Fright overtook the rest of them then and they stood in a shivering group in the upper hall. Another peal clanged through the house, louder and more insistent than before.
"I'm going to see who's there," said Sahwah hardily. "Come on, all of you, come down with me."
"Wait until we get armed," said Hinpoha, casting about for something that would serve as a weapon of defense. There was nothing in sight but a two-quart bottle of spring water, which she picked up. Gladys went into the kitchen and picked up a frying pan, Sahwah climbed up on the mantel and pulled down the Revolutionary musket that hung there and brought down a three-foot sword for Migwan. It dropped with a clatter upon the hearthstone when Migwan tried to take it from her hand, and the four stood petrified with alarm. Another furious peal at the bell.
"Come on," whispered Sahwah. "I'll open the door a crack and you stand right behind me. I'm not going to turn on the light, because it's easier to rush out and make an attack in the dark." Holding their breath they approached the door with shaking knees. Sahwah turned the key in the lock as quietly as she could and opened the door a tiny crack. "Who's there?" she called in a bold voice, at the same time bringing her gun down on the floor with a warning bang.
"It's I, Nyoda," answered the dearest voice in the world. "Oh, I thought I'd never make you hear!"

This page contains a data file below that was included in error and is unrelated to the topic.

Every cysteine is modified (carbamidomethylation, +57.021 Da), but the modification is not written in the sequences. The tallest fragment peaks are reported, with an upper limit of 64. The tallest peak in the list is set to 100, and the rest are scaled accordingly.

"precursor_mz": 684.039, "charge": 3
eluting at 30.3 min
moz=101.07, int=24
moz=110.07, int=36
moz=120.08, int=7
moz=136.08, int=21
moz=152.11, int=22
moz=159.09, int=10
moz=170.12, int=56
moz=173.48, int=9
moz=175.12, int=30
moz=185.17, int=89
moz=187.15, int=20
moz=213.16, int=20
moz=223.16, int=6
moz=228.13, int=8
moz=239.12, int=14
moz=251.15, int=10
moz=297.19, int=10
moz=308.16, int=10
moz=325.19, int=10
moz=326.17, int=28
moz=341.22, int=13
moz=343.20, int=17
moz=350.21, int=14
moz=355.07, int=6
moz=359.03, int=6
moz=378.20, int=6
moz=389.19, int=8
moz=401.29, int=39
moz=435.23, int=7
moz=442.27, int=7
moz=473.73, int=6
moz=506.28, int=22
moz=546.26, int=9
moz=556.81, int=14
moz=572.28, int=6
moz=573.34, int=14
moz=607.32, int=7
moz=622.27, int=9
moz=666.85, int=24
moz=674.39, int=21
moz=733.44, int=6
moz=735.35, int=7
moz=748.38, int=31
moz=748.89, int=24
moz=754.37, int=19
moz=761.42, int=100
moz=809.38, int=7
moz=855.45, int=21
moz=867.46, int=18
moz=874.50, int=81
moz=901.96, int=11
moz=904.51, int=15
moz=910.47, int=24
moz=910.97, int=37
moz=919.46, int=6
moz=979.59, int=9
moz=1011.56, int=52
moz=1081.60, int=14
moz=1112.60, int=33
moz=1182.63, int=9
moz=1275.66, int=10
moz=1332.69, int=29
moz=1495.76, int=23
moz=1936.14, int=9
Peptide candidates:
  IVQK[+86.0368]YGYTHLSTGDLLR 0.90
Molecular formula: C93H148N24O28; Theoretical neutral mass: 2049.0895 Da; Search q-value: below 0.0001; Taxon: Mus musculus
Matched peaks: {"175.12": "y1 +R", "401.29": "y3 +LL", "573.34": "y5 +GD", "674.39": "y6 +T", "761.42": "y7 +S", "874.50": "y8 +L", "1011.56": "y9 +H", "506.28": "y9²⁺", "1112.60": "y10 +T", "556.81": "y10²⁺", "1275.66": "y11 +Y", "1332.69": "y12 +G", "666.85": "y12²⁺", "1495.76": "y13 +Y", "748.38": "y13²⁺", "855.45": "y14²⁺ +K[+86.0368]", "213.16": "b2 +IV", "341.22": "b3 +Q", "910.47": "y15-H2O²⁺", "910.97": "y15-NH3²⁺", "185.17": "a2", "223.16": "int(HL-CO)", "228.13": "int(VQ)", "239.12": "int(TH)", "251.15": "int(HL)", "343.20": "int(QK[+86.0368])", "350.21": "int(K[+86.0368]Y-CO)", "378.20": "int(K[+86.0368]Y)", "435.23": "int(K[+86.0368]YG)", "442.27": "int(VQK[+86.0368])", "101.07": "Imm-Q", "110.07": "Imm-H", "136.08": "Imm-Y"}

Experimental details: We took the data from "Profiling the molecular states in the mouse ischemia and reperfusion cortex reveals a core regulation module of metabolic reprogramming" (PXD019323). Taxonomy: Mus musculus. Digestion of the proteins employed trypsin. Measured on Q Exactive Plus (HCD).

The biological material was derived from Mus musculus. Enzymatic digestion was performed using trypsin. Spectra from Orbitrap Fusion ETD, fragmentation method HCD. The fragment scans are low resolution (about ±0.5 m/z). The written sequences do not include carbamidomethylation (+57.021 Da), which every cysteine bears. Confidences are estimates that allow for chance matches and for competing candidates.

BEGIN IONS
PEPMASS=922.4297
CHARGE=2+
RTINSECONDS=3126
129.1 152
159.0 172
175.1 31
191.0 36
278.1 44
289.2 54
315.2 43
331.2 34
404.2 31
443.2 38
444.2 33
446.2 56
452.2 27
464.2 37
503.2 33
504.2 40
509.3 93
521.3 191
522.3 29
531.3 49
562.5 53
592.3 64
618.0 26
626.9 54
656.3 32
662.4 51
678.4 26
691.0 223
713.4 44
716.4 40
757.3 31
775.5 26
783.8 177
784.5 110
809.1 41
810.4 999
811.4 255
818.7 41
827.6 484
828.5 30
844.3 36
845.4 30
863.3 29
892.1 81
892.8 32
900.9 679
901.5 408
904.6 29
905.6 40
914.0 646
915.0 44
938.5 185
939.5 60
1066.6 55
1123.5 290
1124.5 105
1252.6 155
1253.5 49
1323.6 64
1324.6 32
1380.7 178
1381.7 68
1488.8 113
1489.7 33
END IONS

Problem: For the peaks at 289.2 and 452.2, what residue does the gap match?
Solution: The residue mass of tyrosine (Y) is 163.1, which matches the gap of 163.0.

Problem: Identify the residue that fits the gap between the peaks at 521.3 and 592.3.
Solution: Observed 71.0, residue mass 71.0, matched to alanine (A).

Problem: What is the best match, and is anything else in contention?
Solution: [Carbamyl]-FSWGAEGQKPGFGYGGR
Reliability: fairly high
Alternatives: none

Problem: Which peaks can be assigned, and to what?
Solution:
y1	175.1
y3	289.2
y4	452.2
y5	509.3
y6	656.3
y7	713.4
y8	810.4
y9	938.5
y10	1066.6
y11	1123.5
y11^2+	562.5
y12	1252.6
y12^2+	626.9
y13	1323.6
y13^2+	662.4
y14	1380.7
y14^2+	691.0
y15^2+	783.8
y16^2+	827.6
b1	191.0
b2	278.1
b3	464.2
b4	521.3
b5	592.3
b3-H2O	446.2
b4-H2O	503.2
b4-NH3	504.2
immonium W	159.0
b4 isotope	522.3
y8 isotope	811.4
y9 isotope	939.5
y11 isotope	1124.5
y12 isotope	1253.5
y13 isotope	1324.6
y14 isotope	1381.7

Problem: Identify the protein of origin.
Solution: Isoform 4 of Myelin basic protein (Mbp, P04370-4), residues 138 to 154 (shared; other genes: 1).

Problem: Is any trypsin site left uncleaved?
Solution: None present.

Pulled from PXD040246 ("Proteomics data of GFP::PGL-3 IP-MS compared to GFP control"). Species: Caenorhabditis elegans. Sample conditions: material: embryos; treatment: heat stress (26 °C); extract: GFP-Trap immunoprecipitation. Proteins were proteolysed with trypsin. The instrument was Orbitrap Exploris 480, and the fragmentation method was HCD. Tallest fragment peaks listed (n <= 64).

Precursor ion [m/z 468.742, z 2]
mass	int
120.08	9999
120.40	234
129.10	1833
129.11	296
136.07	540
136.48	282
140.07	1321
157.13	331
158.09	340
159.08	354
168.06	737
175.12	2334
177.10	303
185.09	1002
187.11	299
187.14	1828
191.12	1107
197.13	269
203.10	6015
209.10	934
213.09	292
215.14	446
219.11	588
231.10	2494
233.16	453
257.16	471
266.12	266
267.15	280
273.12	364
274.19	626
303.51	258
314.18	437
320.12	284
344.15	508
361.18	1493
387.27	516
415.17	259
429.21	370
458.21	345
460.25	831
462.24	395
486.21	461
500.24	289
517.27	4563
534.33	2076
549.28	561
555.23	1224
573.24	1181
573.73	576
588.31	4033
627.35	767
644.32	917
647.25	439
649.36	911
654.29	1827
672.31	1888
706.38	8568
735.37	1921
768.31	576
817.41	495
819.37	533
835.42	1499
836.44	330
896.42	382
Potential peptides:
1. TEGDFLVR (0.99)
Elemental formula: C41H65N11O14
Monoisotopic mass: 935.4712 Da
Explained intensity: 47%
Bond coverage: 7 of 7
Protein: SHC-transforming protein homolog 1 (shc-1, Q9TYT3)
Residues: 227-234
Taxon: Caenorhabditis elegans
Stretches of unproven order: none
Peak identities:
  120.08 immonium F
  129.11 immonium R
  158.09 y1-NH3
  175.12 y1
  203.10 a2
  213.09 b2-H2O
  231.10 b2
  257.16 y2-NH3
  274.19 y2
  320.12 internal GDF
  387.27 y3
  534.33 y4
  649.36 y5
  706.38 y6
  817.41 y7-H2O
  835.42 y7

The next minute she was inside the room and the light was switched on. One look at the four girls, armed to the teeth, and Nyoda doubled up on the stairs and laughed until she cried, while the Winnebagos looked sheepish and laid their weapons down in a hurry.
"Didn't you get my wire saying I was coming?" asked Nyoda in surprise. "I sent one yesterday saying I would reach Oakwood at eight to-night. Trains were delayed all along the line and I didn't get in until nearly one this morning."
"We never got any telegram," said Migwan.
"I suppose it'll get here to-morrow," said Nyoda resignedly. "The telegraph operator in St. Margaret's was also the postmaster, and I have a suspicion that he was also the expressman, and his messages piled up on him at times. I got your letter about Veronica yesterday and started for home immediately. Now tell me everything exactly as it happened."